Thank you for this reply. You mention a lot of theory I'm unfamiliar with as yet, so I will have to do some study before I can make a sensible response. I've never heard you call it a problem rather than a solution before, but that enhances my understanding of where these ideas fit in your field. I don't know that it's germane to the points I'm making though.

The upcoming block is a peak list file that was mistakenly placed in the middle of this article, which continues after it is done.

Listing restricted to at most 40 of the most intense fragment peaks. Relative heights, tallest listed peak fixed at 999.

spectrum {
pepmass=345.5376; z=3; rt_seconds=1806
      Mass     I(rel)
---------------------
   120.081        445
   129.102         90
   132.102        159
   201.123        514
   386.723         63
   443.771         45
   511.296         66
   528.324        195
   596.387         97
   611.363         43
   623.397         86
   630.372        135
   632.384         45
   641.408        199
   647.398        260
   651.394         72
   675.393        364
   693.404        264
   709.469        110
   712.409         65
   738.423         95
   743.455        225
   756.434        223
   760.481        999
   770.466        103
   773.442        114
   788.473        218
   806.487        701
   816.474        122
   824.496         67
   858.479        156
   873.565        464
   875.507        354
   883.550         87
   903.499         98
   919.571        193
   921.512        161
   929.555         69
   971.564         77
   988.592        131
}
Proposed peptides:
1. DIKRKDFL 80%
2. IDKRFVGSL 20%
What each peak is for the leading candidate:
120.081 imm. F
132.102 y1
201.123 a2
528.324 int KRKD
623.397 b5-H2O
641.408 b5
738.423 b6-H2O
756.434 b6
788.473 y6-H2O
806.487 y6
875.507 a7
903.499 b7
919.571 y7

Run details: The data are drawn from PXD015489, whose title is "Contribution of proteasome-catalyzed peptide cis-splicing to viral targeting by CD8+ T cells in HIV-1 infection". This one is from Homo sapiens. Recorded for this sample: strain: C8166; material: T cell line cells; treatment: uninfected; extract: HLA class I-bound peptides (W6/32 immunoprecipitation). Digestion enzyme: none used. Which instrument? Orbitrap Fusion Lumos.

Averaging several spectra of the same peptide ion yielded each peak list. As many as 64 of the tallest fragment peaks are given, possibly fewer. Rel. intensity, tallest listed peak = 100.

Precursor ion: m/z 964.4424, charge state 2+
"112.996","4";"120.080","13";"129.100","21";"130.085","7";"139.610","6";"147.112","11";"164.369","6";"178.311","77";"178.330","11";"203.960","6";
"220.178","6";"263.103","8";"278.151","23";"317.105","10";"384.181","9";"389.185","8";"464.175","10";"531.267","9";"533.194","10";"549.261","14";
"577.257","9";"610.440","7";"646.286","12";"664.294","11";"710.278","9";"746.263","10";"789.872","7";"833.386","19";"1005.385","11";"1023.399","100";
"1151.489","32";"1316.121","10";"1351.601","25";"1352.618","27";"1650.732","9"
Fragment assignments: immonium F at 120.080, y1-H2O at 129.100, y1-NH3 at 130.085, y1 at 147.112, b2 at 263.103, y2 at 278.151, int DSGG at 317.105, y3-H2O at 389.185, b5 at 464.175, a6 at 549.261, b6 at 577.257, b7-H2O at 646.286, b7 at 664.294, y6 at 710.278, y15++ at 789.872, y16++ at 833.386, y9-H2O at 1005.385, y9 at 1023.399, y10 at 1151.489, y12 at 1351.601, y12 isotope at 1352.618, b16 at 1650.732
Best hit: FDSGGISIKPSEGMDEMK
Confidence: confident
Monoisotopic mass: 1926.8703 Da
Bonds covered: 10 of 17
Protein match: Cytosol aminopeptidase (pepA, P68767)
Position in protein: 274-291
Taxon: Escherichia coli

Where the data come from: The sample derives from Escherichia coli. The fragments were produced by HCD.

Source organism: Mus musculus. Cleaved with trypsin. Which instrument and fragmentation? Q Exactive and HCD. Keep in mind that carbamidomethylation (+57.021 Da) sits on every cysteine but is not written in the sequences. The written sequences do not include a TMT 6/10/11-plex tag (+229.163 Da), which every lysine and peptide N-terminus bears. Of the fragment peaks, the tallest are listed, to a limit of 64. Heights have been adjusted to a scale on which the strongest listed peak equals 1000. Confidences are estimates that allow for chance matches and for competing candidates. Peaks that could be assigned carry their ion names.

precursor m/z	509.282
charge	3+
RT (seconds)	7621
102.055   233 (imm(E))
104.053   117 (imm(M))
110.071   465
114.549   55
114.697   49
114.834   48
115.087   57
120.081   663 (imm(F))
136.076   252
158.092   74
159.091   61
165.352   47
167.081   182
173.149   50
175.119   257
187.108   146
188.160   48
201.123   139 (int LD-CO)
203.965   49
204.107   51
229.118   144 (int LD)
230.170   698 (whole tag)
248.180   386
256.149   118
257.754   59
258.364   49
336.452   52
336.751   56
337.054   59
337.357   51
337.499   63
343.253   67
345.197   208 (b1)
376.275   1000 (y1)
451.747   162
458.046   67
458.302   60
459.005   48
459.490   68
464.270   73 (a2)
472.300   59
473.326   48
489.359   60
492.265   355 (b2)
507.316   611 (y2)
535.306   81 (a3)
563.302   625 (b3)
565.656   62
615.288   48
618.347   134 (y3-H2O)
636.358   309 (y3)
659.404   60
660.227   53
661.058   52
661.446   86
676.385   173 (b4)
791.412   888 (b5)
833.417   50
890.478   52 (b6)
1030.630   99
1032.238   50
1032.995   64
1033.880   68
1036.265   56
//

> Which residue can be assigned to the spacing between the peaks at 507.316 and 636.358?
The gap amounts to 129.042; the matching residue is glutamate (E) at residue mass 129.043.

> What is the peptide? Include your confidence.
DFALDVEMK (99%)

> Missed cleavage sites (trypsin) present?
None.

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On Nov 19, 8:49 pm, Bruno Marchal <marc...@ulb.ac.be> wrote: > On 19 Nov 2011, at 03:02, Pierz wrote: > > > In a previous post I launched a kamizake assault on UDA which was > > justly cut to shreds on the basis of a number of misunderstandings on > > my part, perhaps most crucially my conflation of information and > > computation. I claimed that the UD cannot be distinguished from the > > set of all possible information states and therefore from an infinite > > field of static, within which all possible realities can be found, > > none of which, however, have the slightest coherence. I also > > mistakenly used the word 'random' to describe this bit field, which of > > course is wrong. I should instead have used the word 'incoherent'. > > Bruno and others quickly put me straight on these errors. > > > I am still troubled however by the suspicion that UDA, by explaining > > 'everything' (except itself - there is always that lacuna in any > > explanatory framework) also explains nothing. > > The UD is not proposed as an explanation per se. On the contrary UDA > shows that it is a problem we met when we assume that the brain (or > generalized brain) is Turing emulable. > > > Because the UD executes > > every computation, it cannot explain why certain computations (say > > Schroedinger's equation, or those of general relativity) are preferred > > within our presenting reality. > > That is basically my critics of Schmidhuber I have made on this list. > > I'm afraid that you miss the role of the first person indeterminacy. > I will add explanation here asap. You have to follow UDA step by step: > it is a proof (in the theory "mechanism"), so to refute UDA you have > to say where it goes wrong. I insist: UDA is a problem, not a > solution. Indeed it is a subproblem of the mind-body problem in the > mechanist theory. > AUDA will be the solution, or the embryo of the solution. > > > This very universality also insulates > > it against disproof, since although it allows everything we see, it is > > hard to conceive of something it would disallow. > > Not at all. A priori it predicts everything *at once*. That is the > "white rabbit problem". We don't see white rabbits, or everything at > once, so mechanism seems to be disproved by UDA. The point will be > that such a quick disprove does not work, and when we do the math we > see mechanism is not yet disproved, but that it predicts or explain > the quantum weirdness. > > > David Deutsch's idea > > of a good explanation is one that closely matches the structure of the > > thing it describes, allowing for little variation. The vast variation > > in the possible worlds where UDA could be invoked makes it a bad > > explanation, in those terms. > > You have just not (yet) understood the role of the 1/3 person pov > distinction in the reasoning. UDA shows that physics is determined by > a relative measure on computations. If this leads to predict that > electron weight one ton then mechanism is disproved. UDA shows that > physics is entirely reduce to computer science/number theory in a very > specific and unique way (modulo a variation on the arithmetical > definition of knowledge). > > > > > Of course the objection that nobody has yet found an application for > > UDA, a concrete example of its usefulness, is more of an objection to > > it as a scientific theory than a philosophical one. > > UDA is a proof. Unless wrong, it is done. Asking for the use of the > UDA is like asking for the use of the theorem saying that no numbers n > and m are such that (n/m)^2 = 2. > UDA shows a fact to be true and that we have to live with it. UDA > shows that mechanism and materialism are (epistemologically) > incompatible. > > > Still, I believe > > there is an argument against it at the philosophical level. The UDA > > invokes the notion of probability in relation to 1-p states on the > > basis of the "infinite union of all finite portions of the UD in which > > correct emulation occurs". Thus the indeterminacy of 1-p experience is > > a function of the distribution of states within the observer’s > > consistent histories. For instance, there’s a 20% chance of x > > happening, if it happens within 20% of my consistent histories. Please > > Bruno correct me if this is a misunderstanding. > > No, here I mainly agree with you. > > > > > Now we know from QT there is a finite, if absurdly remote, probability > > of my turning into a giraffe in the next minute. So the UD, if not to > > contradict science as it stands, must allow this too. And indeed there > > is no reason for it not to, since there must be computational pathways > > that lead from human to giraffe - a sort of deep version of the > > morphing algorithms used in CGI - or a simple arbitrary transform. In > > fact there must be infinite such pathways leading to slight variations > > on the giraffe theme, as well as to all other animals, inanimate > > objects and so on - okay let’s leave out the inanimate objects since > > they possess no consciousness as far as we know, therefore no 1-p > > experience. > > > Of course, these pathways are an extreme minority compared to the ones > > in which I retain my present form, behaving as we would expect on the > > basis of the past. > > "Of course"? > No, what UDA shows is that it is not obvious, and that computer > science can show it false, and so refute mechanism. But the math shows > that such a refutation, if it exists, is not trivial at all, and the > logic of self-reference shows that we are led to absurdities, not > contradiction (yet), and the absurdities are quite similar to the > quantum weirdness that we can "observe" (non locality, indeterminacy, > many worlds/dreams/states, symmetry at the bottom, etc.) > > > But here’s where I see the problem. In a > > mathematical platonia we cannot make such a statement. The notion of > > probability within an infinite set is untenable. > > On the contrary. Probability calculus and measure theory have been > invented to put measure on infinite spaces. > > > It is analogous to > > expecting that a number selected at random from the set of natural > > numbers is more likely to be divisible by 2 than by, say, a million. > > This is only the case of the set is ordered to appear this way, eg > > 1,2,3,4... If we write the set thusly: 1, 1 million, 2 million, 3 > > million, 2, 4 million, 5 million, 6 million, 3, 7 million.... etc > > then our expectation breaks down. > > You can use the usual Lebesgue measure on the > real.http://en.wikipedia.org/wiki/Lebesgue_measure > > Think about the repeated self-duplication. It shows that self- > duplication is a Bernouilli experience, so that in the limit (which > define the uncertainty domain for the first person experience), we can > use the usual normal distribution based on e^(- x^2) with the > normalisation factor. > > > > > So if there are infinite pathways where I turn into a giraffe, as > > there must be, there is no way for my 1-p experience to select > > probabilistically among these pathways. I can no longer say, if the > > set of calculation pathways is infinite, that giraffe transformation > > occurs in, say .000000001% of them, or 5%, or 99% of them. > > Yes, you can. The problem is that the UD does not just iterate self- > multiplication (random noise), but it mixes it in a highly non trivial > way with infinitely many computations. > > > > > This is not a problem for an Everett -type multiverse, in which the > > universes are bound together by consistent physical laws which allow > > one to speak of a proportion of universes in which event x occurs. > > However, in a mathematical platonia where all possible calculations > > occur, and nothing outside of them, there can be no such ordering > > principle. > > If the Everett idea works, and is the solution, (which has not yet > been completely proved) then the UDA conclusion is that the Everett > simultion in the UD wins the "measure battle", and we HAVE to justify > this from computer science alone. > > It would mean that the quantum computation are statistically more > frequent than the non quantum computations. But this must be shown, or > we miss the explanation of the origin of the physical laws, together > with the distinction quanta/qualia that digital mechanism already > explained (by the Solovay split between truth and proof). > > > > > I believe this same principle can be used to show that the > > calculations of the UD must be disorderly. Consider some calculation c > > which employs number n. In the UD there will also be a calculation > > which instead uses the number n+1, another which uses n+2 etc. There > > will also be calculations in which the ordering of the natural numbers > > is rearranged in arbitrary ways such as my example above. Instead of > > using simple n, the calculation will employ someFunction(n), where > > someFunction() transforms the number as per my example, i.e. (in > > pseudocode): > > > if n modulo 4 = 0 > > return n > > else > > return (n-1) * 1,000,000 > > > Thus the UD cannot rely even on the ordering of natural numbers to > > ‘prefer’ certain calculations, since the set of variants such as the > > above will be infinite, and overwhelm calculations involving simple n. > > This shows that the extraction of physics from numbers is not an easy > task, but again, you have to take into account the non triviality of > the 1 and 3 pov relation, and of computer science and mathematical > self-reference (G, G*, S4Grz, etc.) Then the shadows of why quanta and > qualia already appear. > > Recently Eric Vandenbush (a guy who solved the first open problem in > my thesis) has found an explanation why the UD leads necessarily to > complex numbers for the measure problem (that's new! but I have yet to > be entirely convinced). > > Pierz, I insist that the UD is not proposed as a solution, but as a > problem for DM. It is shown to be an unavoidable problem we have to > solve if we keep digital mechanism in cognitive science. I am open > that it will lead to a refutation of mechanism, but the contraidiction > has not yet appear, and on the contrary, what we get is a similar > "many-world" problem that the physicists encounter too. This confirms > Digital Mechanism (DM) instead of refuting it. UDA just transforms the > mind body problem into a mathematical body appearances problem. > > Bruno > > PS have you see that edot has become enet? I will come back on the UDA > there too! Here is the link:http://www.entheogen-network.com/forums/ > > http://iridia.ulb.ac.be/~marchal/ -- You received this message because you are subscribed to the Google Groups "Everything List" group. To post to this group, send email to everything-list@googlegroups.com. To unsubscribe from this group, send email to everything-list+unsubscr...@googlegroups.com. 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